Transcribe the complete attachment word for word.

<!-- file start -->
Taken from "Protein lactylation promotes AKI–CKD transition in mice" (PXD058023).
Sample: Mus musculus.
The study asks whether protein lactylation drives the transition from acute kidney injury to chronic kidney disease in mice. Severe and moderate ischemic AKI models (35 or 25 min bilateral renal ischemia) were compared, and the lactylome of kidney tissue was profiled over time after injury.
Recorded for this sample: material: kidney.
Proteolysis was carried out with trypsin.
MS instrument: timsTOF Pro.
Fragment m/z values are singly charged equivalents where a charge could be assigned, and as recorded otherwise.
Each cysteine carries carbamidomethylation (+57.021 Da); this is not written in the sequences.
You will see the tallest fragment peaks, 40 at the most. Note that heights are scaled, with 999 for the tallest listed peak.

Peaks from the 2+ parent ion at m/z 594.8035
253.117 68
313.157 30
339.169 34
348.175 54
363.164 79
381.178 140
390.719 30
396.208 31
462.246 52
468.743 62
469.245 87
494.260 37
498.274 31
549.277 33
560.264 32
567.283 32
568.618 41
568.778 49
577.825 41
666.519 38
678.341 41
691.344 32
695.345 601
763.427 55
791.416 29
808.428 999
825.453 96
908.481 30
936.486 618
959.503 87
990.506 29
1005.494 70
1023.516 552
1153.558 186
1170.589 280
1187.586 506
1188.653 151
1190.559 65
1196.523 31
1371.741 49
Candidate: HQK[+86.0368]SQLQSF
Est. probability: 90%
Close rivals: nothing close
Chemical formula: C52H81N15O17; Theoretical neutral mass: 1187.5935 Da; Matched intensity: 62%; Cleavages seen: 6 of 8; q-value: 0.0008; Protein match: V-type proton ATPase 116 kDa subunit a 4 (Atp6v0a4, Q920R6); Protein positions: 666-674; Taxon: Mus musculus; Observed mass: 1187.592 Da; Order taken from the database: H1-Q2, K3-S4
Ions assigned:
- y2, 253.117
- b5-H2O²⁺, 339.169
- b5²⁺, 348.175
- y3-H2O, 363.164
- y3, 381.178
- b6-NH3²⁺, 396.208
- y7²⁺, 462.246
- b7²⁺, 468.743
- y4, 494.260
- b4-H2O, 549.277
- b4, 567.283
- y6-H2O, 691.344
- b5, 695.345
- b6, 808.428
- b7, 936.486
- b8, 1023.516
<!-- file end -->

Taken from "Protein lactylation promotes AKI–CKD transition in mice" (PXD058023).
Sample: Mus musculus.
The study asks whether protein lactylation drives the transition from acute kidney injury to chronic kidney disease in mice. Severe and moderate ischemic AKI models (35 or 25 min bilateral renal ischemia) were compared, and the lactylome of kidney tissue was profiled over time after injury.
Recorded for this sample: material: kidney.
Proteolysis was carried out with trypsin.
MS instrument: timsTOF Pro.
Fragment m/z values are singly charged equivalents where a charge could be assigned, and as recorded otherwise.
Each cysteine carries carbamidomethylation (+57.021 Da); this is not written in the sequences.
You will see the tallest fragment peaks, 40 at the most. Note that heights are scaled, with 999 for the tallest listed peak.

Peaks from the 2+ parent ion at m/z 594.8035
253.117 68
313.157 30
339.169 34
348.175 54
363.164 79
381.178 140
390.719 30
396.208 31
462.246 52
468.743 62
469.245 87
494.260 37
498.274 31
549.277 33
560.264 32
567.283 32
568.618 41
568.778 49
577.825 41
666.519 38
678.341 41
691.344 32
695.345 601
763.427 55
791.416 29
808.428 999
825.453 96
908.481 30
936.486 618
959.503 87
990.506 29
1005.494 70
1023.516 552
1153.558 186
1170.589 280
1187.586 506
1188.653 151
1190.559 65
1196.523 31
1371.741 49
Candidate: HQK[+86.0368]SQLQSF
Est. probability: 90%
Close rivals: nothing close
Chemical formula: C52H81N15O17; Theoretical neutral mass: 1187.5935 Da; Matched intensity: 62%; Cleavages seen: 6 of 8; q-value: 0.0008; Protein match: V-type proton ATPase 116 kDa subunit a 4 (Atp6v0a4, Q920R6); Protein positions: 666-674; Taxon: Mus musculus; Observed mass: 1187.592 Da; Order taken from the database: H1-Q2, K3-S4
Ions assigned:
- y2, 253.117
- b5-H2O²⁺, 339.169
- b5²⁺, 348.175
- y3-H2O, 363.164
- y3, 381.178
- b6-NH3²⁺, 396.208
- y7²⁺, 462.246
- b7²⁺, 468.743
- y4, 494.260
- b4-H2O, 549.277
- b4, 567.283
- y6-H2O, 691.344
- b5, 695.345
- b6, 808.428
- b7, 936.486
- b8, 1023.516